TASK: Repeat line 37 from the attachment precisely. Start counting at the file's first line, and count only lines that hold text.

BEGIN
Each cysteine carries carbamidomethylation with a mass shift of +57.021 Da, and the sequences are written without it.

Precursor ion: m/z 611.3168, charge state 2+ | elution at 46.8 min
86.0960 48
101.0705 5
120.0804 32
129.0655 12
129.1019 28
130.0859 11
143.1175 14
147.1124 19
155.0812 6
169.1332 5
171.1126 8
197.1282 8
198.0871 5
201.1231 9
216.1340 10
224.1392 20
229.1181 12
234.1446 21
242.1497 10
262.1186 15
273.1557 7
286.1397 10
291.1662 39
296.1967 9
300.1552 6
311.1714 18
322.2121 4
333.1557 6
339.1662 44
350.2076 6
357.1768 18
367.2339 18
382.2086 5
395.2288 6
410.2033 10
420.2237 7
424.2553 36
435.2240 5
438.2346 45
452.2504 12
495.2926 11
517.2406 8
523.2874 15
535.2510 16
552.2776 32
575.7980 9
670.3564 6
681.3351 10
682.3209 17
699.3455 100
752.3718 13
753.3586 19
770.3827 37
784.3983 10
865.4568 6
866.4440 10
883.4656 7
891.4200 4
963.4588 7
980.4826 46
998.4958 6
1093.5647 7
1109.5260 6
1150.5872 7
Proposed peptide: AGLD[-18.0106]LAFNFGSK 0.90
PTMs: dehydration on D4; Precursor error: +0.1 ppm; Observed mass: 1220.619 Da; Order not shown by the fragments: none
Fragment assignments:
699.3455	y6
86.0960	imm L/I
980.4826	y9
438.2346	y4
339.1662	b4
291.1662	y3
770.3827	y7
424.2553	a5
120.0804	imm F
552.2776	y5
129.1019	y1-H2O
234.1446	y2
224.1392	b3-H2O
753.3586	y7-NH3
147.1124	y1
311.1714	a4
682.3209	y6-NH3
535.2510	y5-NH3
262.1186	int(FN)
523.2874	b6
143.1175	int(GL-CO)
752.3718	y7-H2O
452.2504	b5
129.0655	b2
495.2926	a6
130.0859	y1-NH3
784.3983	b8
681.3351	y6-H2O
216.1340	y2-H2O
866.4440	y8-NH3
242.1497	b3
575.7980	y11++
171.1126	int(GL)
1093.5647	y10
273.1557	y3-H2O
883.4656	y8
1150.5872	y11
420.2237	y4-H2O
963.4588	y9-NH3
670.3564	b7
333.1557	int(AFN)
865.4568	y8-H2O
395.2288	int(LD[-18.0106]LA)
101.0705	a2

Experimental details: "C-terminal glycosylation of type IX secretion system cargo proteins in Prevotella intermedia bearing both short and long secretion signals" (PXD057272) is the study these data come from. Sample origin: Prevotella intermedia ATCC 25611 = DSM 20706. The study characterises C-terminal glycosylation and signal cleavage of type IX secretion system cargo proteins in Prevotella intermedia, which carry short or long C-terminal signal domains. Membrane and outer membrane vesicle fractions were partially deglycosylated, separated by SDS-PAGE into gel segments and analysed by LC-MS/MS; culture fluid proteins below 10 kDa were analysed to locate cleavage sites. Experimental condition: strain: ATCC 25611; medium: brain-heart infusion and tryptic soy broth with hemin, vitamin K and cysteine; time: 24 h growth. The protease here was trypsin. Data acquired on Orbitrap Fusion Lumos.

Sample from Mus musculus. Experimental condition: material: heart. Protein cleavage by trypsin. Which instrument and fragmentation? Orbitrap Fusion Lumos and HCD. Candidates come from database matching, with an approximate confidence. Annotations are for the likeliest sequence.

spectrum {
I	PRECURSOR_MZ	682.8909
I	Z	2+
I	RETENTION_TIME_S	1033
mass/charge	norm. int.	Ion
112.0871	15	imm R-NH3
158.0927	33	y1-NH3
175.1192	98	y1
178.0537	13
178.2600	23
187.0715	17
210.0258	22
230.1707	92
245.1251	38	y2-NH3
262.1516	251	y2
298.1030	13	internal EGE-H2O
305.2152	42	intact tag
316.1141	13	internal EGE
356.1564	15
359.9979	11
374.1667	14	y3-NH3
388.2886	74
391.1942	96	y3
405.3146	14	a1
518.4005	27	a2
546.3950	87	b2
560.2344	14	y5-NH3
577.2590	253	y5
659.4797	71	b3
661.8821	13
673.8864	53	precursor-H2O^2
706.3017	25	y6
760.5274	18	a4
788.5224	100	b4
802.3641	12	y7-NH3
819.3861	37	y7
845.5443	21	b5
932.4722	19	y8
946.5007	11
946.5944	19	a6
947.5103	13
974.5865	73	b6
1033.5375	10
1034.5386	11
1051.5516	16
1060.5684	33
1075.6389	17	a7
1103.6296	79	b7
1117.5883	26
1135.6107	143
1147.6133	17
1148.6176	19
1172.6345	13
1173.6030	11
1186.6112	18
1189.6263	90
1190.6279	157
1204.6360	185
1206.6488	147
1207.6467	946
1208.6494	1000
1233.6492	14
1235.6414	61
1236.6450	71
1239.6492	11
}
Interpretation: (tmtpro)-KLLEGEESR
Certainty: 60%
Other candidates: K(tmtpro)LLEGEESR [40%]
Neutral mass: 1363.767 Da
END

410.2033 10